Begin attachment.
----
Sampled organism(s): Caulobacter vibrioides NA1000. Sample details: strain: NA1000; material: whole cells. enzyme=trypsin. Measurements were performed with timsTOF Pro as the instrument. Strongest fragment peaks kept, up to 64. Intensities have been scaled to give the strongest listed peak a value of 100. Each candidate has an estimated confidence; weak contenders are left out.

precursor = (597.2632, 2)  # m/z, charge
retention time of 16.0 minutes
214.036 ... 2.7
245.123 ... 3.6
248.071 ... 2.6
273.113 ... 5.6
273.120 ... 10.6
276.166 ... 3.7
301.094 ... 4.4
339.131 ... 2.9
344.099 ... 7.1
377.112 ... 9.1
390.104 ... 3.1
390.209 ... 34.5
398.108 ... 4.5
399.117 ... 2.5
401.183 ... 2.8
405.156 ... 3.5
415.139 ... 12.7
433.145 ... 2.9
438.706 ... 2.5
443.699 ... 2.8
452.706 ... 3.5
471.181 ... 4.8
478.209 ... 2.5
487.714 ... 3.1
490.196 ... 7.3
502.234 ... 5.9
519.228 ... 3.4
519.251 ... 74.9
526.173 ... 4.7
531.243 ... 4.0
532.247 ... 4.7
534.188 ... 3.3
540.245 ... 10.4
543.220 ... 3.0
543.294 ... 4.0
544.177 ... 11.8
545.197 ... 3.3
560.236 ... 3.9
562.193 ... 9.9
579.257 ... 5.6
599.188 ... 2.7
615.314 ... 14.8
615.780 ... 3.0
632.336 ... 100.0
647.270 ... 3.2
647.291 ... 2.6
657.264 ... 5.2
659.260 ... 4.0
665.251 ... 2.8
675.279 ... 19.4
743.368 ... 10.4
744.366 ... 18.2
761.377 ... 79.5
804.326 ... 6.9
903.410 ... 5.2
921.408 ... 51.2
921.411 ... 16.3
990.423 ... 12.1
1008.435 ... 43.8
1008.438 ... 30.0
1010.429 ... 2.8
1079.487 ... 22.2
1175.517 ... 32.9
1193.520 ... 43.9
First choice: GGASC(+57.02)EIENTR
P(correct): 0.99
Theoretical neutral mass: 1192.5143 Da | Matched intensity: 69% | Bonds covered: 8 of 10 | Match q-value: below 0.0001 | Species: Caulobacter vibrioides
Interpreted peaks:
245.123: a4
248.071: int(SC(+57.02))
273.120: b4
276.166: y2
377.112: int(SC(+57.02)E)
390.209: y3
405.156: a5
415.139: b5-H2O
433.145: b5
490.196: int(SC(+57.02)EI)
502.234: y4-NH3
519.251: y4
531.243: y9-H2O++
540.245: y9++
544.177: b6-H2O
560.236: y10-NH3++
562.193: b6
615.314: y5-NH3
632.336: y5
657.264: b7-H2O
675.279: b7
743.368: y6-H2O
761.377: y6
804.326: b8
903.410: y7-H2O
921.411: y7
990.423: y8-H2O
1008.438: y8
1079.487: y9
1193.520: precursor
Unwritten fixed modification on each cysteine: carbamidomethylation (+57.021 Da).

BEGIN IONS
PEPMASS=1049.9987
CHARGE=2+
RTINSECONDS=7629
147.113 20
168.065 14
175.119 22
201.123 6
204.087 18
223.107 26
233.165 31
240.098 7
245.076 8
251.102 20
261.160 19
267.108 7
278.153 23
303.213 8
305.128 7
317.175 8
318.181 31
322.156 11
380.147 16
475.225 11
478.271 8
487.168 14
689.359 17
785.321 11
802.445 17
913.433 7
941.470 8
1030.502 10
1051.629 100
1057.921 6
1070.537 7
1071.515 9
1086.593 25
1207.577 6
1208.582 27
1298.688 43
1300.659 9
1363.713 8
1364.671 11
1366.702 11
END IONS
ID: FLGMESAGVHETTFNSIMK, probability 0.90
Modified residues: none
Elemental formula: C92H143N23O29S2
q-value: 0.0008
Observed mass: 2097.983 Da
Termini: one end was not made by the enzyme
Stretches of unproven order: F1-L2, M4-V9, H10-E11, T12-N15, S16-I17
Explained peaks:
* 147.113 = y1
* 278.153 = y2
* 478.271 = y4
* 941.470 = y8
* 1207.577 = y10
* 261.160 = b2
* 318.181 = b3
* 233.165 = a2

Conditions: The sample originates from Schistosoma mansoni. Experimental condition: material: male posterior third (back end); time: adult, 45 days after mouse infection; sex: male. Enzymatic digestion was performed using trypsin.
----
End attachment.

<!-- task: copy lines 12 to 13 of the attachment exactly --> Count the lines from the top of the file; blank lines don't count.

344.099 ... 7.1
377.112 ... 9.1